Great Places to Work: Verizon Communications, Inc.

Verizon believes in fostering its assets—from the technologies it produces to the people who develop and apply those technologies.

Verizon Communications Inc.
Principal NJ locations: Basking Ridge and Newark
NJ employees: 18,000
Chief executive: Ivan Seidenberg
Who they are: A global telecommunication service provider
What we love: Training programs, tuition assistance, family-friendly policies, and commitment to diversity

Dennis Bone started his career with Verizon in 1979 as an outside plant engineer. Shinnying his way up the corporate ladder, Bone has risen to become president of Verizon New Jersey. It’s the kind of career path encouraged by Verizon, which has 235,000 employees worldwide.

Verizon believes in fostering its assets—from the technologies it produces to the people who develop and apply those technologies. “On a day-to-day basis, we work in a very performance-driven culture and hold ourselves accountable to do the jobs we have to do,” says Bone, a resident of Madison. This work ethic is instilled through the company’s employee training and mentoring programs, including skills training for current employees (with more than 1,000 courses available online), and mentoring and leadership development programs to aid growth. Bone, who also serves as a mentor, notes that Verizon employees clocked 11.7 million hours in training last year alone.

The company also supports employees’ educational endeavors through VZ TAP (Verizon Tuition Assistance Program). In 2008, 29,100 employees took advantage of the program, which paid close to $118 million in financial aid. “Tuition reimbursement is offered at 100 percent to encourage employees to further their education, better themselves, and create greater opportunities within the company,” says Bone, who credits some of his success to attending Rutgers University at night (under VZ TAP) to earn his MBA in economics and finance.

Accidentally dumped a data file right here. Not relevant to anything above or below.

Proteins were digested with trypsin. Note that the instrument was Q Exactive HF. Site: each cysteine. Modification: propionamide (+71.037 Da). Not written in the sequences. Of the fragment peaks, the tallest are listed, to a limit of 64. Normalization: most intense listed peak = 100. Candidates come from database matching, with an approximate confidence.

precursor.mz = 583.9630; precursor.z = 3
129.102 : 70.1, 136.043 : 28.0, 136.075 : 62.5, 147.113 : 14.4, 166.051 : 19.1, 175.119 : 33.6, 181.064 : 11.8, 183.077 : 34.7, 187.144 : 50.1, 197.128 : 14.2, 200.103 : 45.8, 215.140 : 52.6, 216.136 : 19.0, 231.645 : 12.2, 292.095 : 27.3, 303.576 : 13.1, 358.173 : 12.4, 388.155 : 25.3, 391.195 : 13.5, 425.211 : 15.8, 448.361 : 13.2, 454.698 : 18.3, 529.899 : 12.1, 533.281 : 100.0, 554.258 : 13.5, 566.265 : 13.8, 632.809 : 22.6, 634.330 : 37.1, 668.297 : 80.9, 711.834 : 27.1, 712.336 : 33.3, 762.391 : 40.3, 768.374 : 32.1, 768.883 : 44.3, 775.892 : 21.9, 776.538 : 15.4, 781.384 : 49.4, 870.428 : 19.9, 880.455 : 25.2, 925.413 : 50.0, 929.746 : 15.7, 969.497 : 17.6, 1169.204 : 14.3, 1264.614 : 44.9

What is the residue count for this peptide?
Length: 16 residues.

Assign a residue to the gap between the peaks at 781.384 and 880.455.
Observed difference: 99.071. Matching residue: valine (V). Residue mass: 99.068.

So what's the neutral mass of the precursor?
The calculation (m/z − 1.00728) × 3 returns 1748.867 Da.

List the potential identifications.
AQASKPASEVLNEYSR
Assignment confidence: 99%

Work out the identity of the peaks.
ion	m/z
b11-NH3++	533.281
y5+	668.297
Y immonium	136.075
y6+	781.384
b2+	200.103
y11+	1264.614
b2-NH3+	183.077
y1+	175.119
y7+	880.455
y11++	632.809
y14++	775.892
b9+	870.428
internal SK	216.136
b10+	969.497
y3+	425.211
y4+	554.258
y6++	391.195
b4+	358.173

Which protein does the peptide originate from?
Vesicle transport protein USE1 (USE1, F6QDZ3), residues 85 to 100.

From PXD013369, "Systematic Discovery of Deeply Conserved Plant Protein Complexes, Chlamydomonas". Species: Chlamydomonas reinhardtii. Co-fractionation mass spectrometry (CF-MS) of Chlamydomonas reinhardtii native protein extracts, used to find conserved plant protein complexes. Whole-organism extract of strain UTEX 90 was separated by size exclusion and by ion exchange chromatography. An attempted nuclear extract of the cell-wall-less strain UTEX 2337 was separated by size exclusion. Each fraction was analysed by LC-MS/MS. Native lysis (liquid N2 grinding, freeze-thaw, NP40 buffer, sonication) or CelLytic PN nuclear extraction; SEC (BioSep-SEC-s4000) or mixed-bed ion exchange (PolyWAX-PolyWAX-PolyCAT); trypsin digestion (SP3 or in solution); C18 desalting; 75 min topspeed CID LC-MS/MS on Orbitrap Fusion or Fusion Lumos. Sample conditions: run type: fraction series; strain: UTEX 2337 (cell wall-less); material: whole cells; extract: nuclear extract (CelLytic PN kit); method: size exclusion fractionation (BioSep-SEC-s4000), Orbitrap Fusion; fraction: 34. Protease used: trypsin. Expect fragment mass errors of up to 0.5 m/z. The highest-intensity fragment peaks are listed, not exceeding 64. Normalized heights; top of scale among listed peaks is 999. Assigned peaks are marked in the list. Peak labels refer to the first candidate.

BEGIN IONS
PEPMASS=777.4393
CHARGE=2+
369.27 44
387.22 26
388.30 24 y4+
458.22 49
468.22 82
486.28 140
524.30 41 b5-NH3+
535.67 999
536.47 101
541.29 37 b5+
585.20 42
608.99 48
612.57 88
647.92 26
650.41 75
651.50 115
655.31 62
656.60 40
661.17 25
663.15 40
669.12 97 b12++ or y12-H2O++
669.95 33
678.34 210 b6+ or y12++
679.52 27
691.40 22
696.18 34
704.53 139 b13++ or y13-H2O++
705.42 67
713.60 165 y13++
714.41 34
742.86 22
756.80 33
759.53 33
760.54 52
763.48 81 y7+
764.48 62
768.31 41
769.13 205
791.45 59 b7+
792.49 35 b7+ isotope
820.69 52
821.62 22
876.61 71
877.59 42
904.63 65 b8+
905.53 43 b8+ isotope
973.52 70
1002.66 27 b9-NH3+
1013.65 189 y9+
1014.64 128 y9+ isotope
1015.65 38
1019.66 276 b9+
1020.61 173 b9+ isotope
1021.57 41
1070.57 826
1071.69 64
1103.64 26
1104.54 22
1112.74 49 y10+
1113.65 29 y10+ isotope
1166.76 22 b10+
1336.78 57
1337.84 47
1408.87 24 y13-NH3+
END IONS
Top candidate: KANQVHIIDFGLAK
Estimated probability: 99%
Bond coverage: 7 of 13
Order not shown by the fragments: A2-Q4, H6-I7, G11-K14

This personalized approach to its employees is also seen in Verizons’s family-friendly benefit plans. In addition to providing flexible maternity/adoption leave for up to 12 months for certain employees and a “$10 baby program” (a one-time $10 co-pay for a first ob-gyn visit, with the rest of the fees paid by the company), Verizon also acknowledges its employees’ busy schedules by offering flextime, compressed work weeks, telecommuting, job sharing, and part-time work.

“It’s important for us that our employees have families while still contributing to the company,” Bone says. “After all, we created these technological capabilities for the public—broadband, webinars, video conferencing. It only makes sense that our employees would use [them] to work efficiently from their homes.”

Diversity is another high priority. In 2008, the global company hired more than 16,200 entry-level employees. Of those, 45 percent were minorities and more than 48 percent were women. My Backfill, a 2008 initiative, specifically identifies mid-level minorities and women who show potential as candidates for greater leadership.

While Verizon continues to recruit top talent, Bone says that the hiring process has become more selective due to the current economy. “Because we had significant hiring over the past three years while building the FiOS Network, we have needed to tighten our belts.”

However, he remains optimistic. “You have to invest in people, compensation, training, and benefits that make this a place where people want to work and want to do a good job,” says Bone. “It’s part of our DNA as a company.”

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